By Lauren Strand
In the midst of a fatal drug epidemic and shifting drug policy in the United States, there is continued interest in the relationship between illicit drug use and negative health outcomes. Because substance use is difficult to characterize in individuals, studies often target sub-populations with more substantial and better-documented substance use profiles. One example is people living with HIV, in whom substance use has been associated with poor engagement in the HIV care continuum, lower likelihood of receiving antiretroviral therapy, reduced adherence to therapy, and increased disease-related mortality. Recently I collaborated on a study finding that reduction in frequency of illicit opioid and methamphetamine use is associated with viral suppression among people living with HIV. Since viral suppression is an important consideration for individual’s health as well as disease transmission, this finding has important policy implications for harm-reduction around substance use frequency.
This work was spearheaded by Robin Nance and Dr. Maria Esther Perez Trejo and advised by Dr. Heidi Crane and Dr. Chris Delaney, colleagues and mentors of mine during my time at the Collaborative Health Studies Coordinating Center (University of Washington). The publication in Clinical Infectious Diseases focuses on the longitudinal relationship between reducing illicit drug use frequency and a key biomarker in HIV, viral load (VL), among people living with HIV. This study used longitudinal data from the Centers for AIDS Research Network of Integrated Clinical Sites (CNICS) cohort. CNICS is an ongoing observational study consisting of more than 35,000 people living with HIV receiving primary care at one of eight sites (Seattle, San Francisco, San Diego, Cleveland, Chapel Hill, Birmingham, Baltimore, and Boston). Importantly, CNICS provides peer-reviewed open access to patient data including clinical outcomes, biological data, and patient-reported outcomes. This study also used individual data in four studies from the Criminal Justice Seek, Test, Treat, and Retain (STTR) collaboration. STTR is an effort to combines data from involved observational studies and trials to improve outcomes along the HIV care continuum for people involved in some part of the criminal justice system. One example is individuals recently released from jail who have struggled in the past with substance use disorders.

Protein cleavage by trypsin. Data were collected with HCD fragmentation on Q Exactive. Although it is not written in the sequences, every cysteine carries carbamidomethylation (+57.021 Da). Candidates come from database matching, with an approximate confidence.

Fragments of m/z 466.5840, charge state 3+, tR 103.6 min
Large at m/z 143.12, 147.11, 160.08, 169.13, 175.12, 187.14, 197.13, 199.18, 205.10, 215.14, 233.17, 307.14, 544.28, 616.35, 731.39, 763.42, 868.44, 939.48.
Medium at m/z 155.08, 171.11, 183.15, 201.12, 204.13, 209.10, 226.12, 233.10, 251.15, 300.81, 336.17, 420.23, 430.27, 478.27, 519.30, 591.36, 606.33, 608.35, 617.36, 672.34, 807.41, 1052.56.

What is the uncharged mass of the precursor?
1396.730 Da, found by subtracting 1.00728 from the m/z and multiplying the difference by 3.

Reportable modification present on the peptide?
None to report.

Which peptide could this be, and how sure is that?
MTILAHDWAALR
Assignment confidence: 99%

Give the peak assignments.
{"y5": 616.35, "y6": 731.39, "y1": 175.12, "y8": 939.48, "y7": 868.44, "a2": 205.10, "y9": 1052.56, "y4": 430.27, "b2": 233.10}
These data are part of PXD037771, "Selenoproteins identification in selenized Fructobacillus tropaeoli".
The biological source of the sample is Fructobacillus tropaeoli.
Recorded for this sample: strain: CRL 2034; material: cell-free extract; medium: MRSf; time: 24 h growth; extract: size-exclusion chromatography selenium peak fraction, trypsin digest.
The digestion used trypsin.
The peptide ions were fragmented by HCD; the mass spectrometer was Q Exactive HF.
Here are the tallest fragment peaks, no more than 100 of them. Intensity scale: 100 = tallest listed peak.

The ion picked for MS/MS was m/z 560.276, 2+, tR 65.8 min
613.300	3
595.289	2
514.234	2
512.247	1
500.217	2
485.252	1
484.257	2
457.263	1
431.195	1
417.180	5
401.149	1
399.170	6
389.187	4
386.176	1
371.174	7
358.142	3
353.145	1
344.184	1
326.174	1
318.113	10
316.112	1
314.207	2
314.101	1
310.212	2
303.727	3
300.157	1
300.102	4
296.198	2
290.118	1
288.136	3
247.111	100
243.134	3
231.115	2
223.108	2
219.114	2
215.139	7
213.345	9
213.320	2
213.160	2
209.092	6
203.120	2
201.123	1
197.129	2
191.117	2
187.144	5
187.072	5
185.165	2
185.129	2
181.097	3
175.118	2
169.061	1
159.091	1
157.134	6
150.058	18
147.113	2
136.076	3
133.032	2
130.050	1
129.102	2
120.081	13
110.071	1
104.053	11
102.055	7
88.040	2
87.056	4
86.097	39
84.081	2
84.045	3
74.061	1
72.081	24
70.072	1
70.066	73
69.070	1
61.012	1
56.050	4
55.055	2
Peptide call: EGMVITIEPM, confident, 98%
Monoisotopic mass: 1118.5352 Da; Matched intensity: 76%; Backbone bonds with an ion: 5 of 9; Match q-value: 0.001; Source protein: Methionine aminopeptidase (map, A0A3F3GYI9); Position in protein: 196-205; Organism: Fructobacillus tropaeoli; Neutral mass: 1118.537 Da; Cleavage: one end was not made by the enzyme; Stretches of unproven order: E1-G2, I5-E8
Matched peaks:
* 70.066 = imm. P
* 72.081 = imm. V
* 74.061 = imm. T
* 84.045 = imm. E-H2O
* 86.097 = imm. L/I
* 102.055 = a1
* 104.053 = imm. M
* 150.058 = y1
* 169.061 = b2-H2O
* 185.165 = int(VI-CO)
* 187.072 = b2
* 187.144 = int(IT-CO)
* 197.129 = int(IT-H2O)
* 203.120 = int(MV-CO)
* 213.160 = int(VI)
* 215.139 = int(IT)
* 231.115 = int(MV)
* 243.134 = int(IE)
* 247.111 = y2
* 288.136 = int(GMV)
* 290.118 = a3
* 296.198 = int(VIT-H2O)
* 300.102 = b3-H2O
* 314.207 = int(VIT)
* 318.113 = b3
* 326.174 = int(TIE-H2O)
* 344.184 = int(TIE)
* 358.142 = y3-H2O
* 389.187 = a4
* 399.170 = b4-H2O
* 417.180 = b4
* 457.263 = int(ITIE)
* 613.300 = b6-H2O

Within CNICS, substance use was collected at clinical assessment via tablets approximately every six months with instruments including the modified Alcohol, Smoking, and Substance Involvement Screening Test and the Alcohol Use Disorders Identification Test. Drug use was defined as frequency of use in the last 30 days and was further categorized according to longitudinal trends from baseline: abstinence (no use at baseline or follow-up), reduction in use without abstinence (use at baseline that has declined at follow-up), and non-decreasing (similar or increased use). Drug categories were marijuana, cocaine/crack, methamphetamine, and heroin/other illicit opioids. Viral suppression was defined as an undetectable VL (<=400 copies/mL). Analytic models for each individual drug were joint longitudinal and survival models with time-varying substance use and adjustment for demographics, follow-up time, cohort entry year, and other concomitant drugs including alcohol and binge alcohol. These longitudinal models account for repeated measures and differential loss to follow-up (unbalanced panels).